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A transient ischemic attack, or TIA, is often called a “mini-stroke,” but it would perhaps be better characterized as a “warning stroke,”—a warning of possible future stroke that you should take very seriously. A stroke occurs when blood supply to part of the brain is interrupted or severely reduced, depriving brain tissue of oxygen and nutrients. Within minutes of blockage, brain cells begin to die, causing severe, lasting damage such as partial paralysis, loss of sensation, or inability to speak. Blood supply can be limited secondary to a blockage of the blood vessels, which is referred to as an ischemic stroke, or secondary to a rupture or leak of a blood vessel, which is referred to as a hemorrhagic stroke. If symptoms of the stroke resolve within 24 hours, it is referred to as a transient ischemic attack (TIA). If symptoms persist more than 24 hours, it is diagnosed as a stroke. TIA is caused by a clot; the only difference between a stroke and TIA is that with TIA the blockage is transient, or temporary. In comparison to stroke, TIA symptoms occur rapidly and last a relatively short time. Most TIAs last less than five minutes; the average is about a minute. When a TIA is over, it usually causes no permanent injury to the brain.
Blood clots may develop for a number of reasons, some common reasons include:
More rare causes of blood clots include:
After a TIA, up to 10 out of 100 people will have astroke in the next two days. And up to 17 out of 100 people will have a stroke within 90 days. And 1 in 3 people who experience TIA go on to have a stroke within a year of the TIA. The risk of stroke is highest in the first 30 days after a TIA. If you or someone you love experiences a TIA, you have a window of opportunity to act, and help keep a permanent stroke from happening. Call 911 or go to the emergency room at your local hospital if any symptoms of TIA or stroke are present! A neurologist can help identify why the TIA occurred and ensure that the proper treatment regimen is put in place—either medication or surgery—that can prevent a stroke from occurring.
A quick acronym to see if you or someone you know has had a stroke is FAST:
T—Time to call 911
The following factors increase your risk of TIA and stroke:
If you are having a TIA or stroke, you or a loved one must call 911 immediately. An emergency team needs to evaluate the type of stroke you’re having and the areas of your brain affected by the stroke. They will need to rule out other possible causes of your symptoms, such as a brain tumor or a drug reaction.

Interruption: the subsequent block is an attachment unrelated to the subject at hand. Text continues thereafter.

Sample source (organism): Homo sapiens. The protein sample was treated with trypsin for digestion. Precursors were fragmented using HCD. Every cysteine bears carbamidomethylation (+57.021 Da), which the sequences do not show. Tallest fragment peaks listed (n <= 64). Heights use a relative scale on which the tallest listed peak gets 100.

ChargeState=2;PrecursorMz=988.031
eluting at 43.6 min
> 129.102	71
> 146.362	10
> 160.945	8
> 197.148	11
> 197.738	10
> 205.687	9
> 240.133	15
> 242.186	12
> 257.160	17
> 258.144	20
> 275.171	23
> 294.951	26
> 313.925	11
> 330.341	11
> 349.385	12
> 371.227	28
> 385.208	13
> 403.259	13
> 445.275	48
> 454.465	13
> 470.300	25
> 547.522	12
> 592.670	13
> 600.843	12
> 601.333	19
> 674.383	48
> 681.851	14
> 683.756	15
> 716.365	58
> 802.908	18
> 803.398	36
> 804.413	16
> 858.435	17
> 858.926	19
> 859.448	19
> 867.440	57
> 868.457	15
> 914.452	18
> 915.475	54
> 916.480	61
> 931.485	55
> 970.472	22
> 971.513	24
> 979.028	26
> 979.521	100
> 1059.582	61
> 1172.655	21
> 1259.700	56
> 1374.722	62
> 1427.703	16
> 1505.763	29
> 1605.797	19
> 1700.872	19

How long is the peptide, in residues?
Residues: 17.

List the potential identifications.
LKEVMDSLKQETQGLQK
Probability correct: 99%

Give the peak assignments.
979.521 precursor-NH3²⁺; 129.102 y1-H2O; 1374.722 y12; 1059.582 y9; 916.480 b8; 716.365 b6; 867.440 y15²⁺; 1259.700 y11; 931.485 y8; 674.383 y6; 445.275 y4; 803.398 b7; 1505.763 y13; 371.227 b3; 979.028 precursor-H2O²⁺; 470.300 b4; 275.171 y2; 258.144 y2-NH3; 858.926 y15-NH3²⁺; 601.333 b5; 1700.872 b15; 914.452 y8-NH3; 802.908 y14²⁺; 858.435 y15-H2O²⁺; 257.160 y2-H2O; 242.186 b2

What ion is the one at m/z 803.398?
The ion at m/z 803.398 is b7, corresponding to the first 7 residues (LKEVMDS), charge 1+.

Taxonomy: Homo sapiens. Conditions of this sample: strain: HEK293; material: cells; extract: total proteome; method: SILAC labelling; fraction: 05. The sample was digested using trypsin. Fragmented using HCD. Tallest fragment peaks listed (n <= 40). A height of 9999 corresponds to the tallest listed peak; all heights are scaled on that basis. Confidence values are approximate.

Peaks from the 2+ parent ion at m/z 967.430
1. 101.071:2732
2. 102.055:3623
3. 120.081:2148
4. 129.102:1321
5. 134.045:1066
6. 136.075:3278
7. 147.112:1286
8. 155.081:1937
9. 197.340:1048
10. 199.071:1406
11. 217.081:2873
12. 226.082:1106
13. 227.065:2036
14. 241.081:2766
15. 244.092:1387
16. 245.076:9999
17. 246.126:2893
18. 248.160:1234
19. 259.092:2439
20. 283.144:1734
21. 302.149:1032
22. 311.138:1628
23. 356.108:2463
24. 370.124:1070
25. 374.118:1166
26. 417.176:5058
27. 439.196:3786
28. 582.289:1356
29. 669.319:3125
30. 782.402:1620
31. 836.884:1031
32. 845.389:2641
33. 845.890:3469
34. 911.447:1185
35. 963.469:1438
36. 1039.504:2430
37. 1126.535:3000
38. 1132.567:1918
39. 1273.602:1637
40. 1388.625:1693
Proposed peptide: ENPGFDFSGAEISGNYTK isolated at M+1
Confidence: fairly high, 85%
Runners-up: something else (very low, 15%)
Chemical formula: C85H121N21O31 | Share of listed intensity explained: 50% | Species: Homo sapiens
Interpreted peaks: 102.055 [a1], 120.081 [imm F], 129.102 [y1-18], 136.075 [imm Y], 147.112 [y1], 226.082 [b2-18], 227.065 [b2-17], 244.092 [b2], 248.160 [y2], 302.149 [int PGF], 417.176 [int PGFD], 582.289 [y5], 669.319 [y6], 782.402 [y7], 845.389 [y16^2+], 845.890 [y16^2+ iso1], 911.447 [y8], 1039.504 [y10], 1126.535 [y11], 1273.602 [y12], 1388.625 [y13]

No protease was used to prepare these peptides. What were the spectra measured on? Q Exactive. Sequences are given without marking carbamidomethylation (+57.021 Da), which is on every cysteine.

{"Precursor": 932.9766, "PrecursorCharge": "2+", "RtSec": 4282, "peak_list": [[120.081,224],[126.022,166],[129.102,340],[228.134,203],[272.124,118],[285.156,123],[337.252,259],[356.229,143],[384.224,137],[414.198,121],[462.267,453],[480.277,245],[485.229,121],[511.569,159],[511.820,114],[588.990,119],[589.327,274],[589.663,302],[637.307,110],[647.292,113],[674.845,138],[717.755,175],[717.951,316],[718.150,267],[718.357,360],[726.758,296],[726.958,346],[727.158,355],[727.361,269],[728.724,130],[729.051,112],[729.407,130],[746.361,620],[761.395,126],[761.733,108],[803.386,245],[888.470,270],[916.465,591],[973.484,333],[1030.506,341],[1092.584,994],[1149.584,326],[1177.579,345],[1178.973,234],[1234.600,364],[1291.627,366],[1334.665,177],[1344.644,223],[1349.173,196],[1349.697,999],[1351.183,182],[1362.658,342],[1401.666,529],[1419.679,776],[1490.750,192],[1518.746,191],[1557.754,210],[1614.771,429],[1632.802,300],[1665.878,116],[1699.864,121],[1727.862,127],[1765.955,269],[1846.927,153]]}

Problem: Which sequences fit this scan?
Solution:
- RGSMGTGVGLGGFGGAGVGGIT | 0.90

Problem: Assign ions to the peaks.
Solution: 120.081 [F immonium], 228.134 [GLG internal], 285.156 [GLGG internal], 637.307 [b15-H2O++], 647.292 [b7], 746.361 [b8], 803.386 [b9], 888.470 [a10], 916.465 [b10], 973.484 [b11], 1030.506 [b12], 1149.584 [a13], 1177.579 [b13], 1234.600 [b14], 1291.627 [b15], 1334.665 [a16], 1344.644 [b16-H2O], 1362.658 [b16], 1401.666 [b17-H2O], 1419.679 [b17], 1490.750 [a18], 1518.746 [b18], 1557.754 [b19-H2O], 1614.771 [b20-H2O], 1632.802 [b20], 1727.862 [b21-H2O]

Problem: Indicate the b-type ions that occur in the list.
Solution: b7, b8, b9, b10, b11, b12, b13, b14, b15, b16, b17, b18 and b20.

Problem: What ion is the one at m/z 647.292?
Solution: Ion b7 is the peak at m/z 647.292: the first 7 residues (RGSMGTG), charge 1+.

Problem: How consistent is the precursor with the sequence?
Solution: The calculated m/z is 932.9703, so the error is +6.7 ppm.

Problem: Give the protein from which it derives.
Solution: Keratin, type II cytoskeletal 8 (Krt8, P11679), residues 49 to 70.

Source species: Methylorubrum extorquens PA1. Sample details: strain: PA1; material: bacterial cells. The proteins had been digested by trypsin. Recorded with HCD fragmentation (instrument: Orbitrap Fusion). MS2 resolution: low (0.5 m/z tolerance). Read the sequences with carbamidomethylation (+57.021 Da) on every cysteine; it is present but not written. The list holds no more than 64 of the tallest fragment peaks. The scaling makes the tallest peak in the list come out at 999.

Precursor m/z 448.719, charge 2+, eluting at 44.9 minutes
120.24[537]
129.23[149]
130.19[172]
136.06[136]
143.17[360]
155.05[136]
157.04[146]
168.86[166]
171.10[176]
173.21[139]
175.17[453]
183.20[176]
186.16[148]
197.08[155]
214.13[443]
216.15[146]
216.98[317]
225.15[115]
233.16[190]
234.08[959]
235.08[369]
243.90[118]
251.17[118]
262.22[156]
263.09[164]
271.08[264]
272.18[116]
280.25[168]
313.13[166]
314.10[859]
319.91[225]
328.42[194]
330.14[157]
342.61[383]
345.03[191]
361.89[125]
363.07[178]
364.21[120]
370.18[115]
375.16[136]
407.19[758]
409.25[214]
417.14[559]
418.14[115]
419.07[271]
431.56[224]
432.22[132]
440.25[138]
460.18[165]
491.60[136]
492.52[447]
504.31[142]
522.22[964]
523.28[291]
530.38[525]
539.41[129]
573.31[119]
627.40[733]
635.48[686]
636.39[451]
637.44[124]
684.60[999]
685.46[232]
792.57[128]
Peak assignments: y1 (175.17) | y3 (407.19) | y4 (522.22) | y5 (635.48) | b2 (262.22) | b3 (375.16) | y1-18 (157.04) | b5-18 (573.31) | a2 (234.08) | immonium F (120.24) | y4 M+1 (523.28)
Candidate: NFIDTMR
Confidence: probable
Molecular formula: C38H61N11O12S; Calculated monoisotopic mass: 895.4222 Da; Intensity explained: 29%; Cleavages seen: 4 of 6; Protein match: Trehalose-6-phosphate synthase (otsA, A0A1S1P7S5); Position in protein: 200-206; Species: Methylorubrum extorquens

Your doctor may use several tests to determine your risk of stroke, including:
A TIA is a warning—it means you are likely to have a stroke in the future—or even the near future. 10% of all who have TIA experience a stroke within two days of the TIA. Call 911 immediately if you think that you or someone you know has had a TIA or stroke—early treatment can make all the difference. Symptoms of TIA typically occur suddenly and are always transient, or temporary; and go away within 10 to 20 minutes if not less.
Symptoms of TIA are just like symptoms of a stroke, and vary depending on what part of the brain is affected. These include:
A TIA is often a precursor to stroke—if medical attention is sought immediately after experiencing symptoms of TIA, then there is a much-improved chance of warding of stroke. Stroke is the fourth leading cause of death in the United States. Mortality rates are declining, however. Over 75% of patients survive a first stroke during the first year, and over half survive beyond 5 years. If someone who has had a stroke gets treatment within 3- 4.5 hours from when stroke symptoms first started, rate of recovery are vastly improved.
Improving the overall health of your body and heart can help reduce your risk of future TIA and strokes.
The following are tips for a heart-healthy lifestyle:
Most heart diseases and risk factors contributing to heart diseases are screened for at regular physicals. The American Heart Association stresses the importance of regular screening for cardiovascular disease. American heart association volunteer and director of William Beaumont Hospital in Royal Oak, Michigan, Barry A. Franklin, Ph. D., said on the matter, “Regular cardiovascular screening is important because it helps you detect risk factors in their earliest stages. This way, you can treat the risk factor with lifestyle changes and pharmacotherapies, if appropriate, before it ultimately leads to the development of cardiovascular disease.”
Your doctor will most likely check the following:
If your doctor suspects you have a heart disease after a thorough examination, he or she may conduct several diagnostic tests to arrive at a diagnosis.
Studies show that approximately 80% of strokes are preventable, given that preventative measures are taken early enough. You can help prevent a TIA or stroke if you take care to control key risk factors and treat other medical conditions that can contribute to stroke.
Taking steps towards a heart healthy lifestyle is critical—but it is within your power to take control of these lifestyle changes, and that can be empowering!